Dan Millman, in his book The Way of the Peaceful Warrior, writes:  "There is no problem, never was, and never will be. Release your struggle, let go of your mind, throw away your concerns, and relax into the world. No need to resist life, just do your best. Open your eyes and see that you are far more than you imagine. You are the world, you are the universe; you are yourself and everyone else, too!"  Dan Millman writes about Life as a mystery, and how we will not be able to figure everything out about what makes the universe tick. When we struggle to understand everything about it, we endeavor to the point of frustration.  How bored my mind will be when I 'wake up' to find that there is no problem to fix, no puzzle to solve, no physical symptom to cure! 

But how can I write these words about transformation and peace against the backdrop of so much suffering and disaster in the world. I know you will conjure up images when I mention Chile, Nepal and Baltimore. You may ask me if I have the right to find my own peace when so many others are clearly suffering.  Is it not selfish for me to find my way when others are lost? On the other hand, what good am I to others if I, like them, can not see the tree through the forest, the oasis through the smoke? If I can see where the path is, am I not responsible to alert others to it's location as well? If I am 'more than I ever imagined and work to do my best' as Dan Millman suggests,  for me and my community,  if I can see the tranformative power of the present moment through a simple breath, as my yoga teacher taught me, then peace doesn't stay contained just within me.  It can only radiate out from me.


Interested in finding a Life Coach?
Find Ellen Leon Rosoff at Elleon Coaching
www.elleoncoaching.com
https://therapists.psychologytoday.com/205531









Sunday, May 3, 2015

The Tree that Bends In the Wind.

In my yoga class yesterday, the instructor told us to breath in and hold the breathe as we envisioned ourselves sitting on top of our breathe, much like sitting on top of a mountain looking at everything below us.  A mountain perch, a bird's eye view of all that supports us. Then she said, release the breathe, bend forward over your body until hands reach the floor and belly meets the spine, going from the macro to the micro as our yoga practice takes us inward to our core, letting go of all that once was, letting go of breathe. And hold. She explained, and I'm paraphrasing, that 'the letting go' was the most important part of that whole sequence, because in that letting go, was 'the letting be' of what is. In that moment is one's acceptance of change, acceptance of feelings toward that change, and acceptance of life as a dynamic process that never stays the same from moment to moment, breathe to breathe.  Breathing, she told us, mimics the dynamic nature of life. It comes in and it goes out. It is here,  now it is there. Here is one way, there is another. The wave rushes up, the wave washes out.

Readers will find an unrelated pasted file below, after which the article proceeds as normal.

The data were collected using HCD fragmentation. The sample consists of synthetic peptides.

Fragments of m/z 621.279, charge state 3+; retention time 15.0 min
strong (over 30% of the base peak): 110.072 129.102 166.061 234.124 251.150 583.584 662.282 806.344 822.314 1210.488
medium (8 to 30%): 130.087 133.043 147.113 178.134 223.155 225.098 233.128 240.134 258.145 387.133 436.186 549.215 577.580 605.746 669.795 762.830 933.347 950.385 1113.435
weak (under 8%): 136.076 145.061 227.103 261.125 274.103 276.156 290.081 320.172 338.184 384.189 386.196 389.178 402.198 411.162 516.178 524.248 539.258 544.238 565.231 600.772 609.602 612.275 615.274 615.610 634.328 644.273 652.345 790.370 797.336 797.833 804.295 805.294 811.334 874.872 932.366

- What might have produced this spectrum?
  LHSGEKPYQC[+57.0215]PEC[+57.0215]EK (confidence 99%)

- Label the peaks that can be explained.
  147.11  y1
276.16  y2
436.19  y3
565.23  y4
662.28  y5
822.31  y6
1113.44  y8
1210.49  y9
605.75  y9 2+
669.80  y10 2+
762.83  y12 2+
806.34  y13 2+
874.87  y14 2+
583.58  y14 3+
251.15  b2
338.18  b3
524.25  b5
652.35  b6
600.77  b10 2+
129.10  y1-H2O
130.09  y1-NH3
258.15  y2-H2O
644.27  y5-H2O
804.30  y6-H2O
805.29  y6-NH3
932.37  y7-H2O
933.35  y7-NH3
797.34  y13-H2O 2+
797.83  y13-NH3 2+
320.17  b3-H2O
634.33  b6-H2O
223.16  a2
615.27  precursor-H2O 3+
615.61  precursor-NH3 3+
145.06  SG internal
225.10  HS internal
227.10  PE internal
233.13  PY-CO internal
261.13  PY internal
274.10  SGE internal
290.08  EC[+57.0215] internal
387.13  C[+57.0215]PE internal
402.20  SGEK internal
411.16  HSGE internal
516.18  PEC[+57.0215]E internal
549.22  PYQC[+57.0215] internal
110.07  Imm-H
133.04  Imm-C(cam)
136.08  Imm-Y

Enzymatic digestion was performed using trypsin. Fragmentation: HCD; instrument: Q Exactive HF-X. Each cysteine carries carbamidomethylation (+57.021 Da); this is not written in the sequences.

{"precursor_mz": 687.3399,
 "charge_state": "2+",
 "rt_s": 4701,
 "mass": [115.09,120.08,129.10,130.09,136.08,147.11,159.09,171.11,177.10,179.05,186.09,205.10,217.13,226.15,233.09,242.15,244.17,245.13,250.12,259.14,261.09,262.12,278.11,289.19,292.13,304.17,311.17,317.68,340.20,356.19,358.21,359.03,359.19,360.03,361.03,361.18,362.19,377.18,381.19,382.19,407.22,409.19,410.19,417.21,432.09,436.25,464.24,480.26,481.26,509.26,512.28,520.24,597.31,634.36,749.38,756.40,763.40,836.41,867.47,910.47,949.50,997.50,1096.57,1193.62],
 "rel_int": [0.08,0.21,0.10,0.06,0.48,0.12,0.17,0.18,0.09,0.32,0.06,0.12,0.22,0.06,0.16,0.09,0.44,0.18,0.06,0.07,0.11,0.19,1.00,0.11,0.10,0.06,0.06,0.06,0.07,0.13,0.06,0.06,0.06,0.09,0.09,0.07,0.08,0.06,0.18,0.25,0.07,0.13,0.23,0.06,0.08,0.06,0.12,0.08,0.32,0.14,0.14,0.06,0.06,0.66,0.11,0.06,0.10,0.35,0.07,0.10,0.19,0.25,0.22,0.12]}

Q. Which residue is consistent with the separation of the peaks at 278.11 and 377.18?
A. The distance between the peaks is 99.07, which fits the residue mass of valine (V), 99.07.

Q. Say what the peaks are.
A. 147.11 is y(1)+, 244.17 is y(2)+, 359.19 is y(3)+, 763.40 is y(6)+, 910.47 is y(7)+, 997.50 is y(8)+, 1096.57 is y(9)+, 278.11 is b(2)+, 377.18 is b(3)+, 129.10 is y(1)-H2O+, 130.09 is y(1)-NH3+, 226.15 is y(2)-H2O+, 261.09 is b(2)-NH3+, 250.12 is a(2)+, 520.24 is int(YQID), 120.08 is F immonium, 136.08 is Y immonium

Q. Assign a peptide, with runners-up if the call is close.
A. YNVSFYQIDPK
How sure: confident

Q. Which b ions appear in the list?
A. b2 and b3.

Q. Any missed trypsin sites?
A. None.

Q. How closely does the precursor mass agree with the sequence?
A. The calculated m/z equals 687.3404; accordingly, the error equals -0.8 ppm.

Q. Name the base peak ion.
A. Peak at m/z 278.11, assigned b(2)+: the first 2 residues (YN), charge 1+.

So many of us want things to stay the same, we want things to never change or we want things to go back to 'normal'. We want to stand rigid against the wind foolishly thinking that if we resist the force, we will win the battle and life will continue on as it always has. But have you ever seen a tree stand rigid against the wind? The wind will always win when the tree stands in defiance, the tree almost always breaks when it resists the wind.  On most windy days, I watch the trees bend with the wind, allowing the wind to blow through it's branches, leaving the tree standing perhaps a bit worn for the wear, but still standing. The tree accepts the wind, allows the wind to wash over it and through it, the tree does not resist or struggle, it just bends. Nor does the tree expect the wind to never blow; how else does the tree know about wind? Suffering lives in resistance; the resistance to forgive, to acknowledge ourselves as powerful, to apologize, to be flexible, to be kind. Peace lives in flow, change and acceptance.  Even painful and damaging circumstances have the opportunity to transform, transcend and be seen from a new perspective.

Dan Millman, in his book The Way of the Peaceful Warrior, writes:  "There is no problem, never was, and never will be. Release your struggle, let go of your mind, throw away your concerns, and relax into the world. No need to resist life, just do your best. Open your eyes and see that you are far more than you imagine. You are the world, you are the universe; you are yourself and everyone else, too!"  Dan Millman writes about Life as a mystery, and how we will not be able to figure everything out about what makes the universe tick. When we struggle to understand everything about it, we endeavor to the point of frustration.  How bored my mind will be when I 'wake up' to find that there is no problem to fix, no puzzle to solve, no physical symptom to cure! 

But how can I write these words about transformation and peace against the backdrop of so much suffering and disaster in the world. I know you will conjure up images when I mention Chile, Nepal and Baltimore. You may ask me if I have the right to find my own peace when so many others are clearly suffering.  Is it not selfish for me to find my way when others are lost? On the other hand, what good am I to others if I, like them, can not see the tree through the forest, the oasis through the smoke? If I can see where the path is, am I not responsible to alert others to it's location as well? If I am 'more than I ever imagined and work to do my best' as Dan Millman suggests,  for me and my community,  if I can see the tranformative power of the present moment through a simple breath, as my yoga teacher taught me, then peace doesn't stay contained just within me.  It can only radiate out from me.


Interested in finding a Life Coach?
Find Ellen Leon Rosoff at Elleon Coaching
www.elleoncoaching.com
https://therapists.psychologytoday.com/205531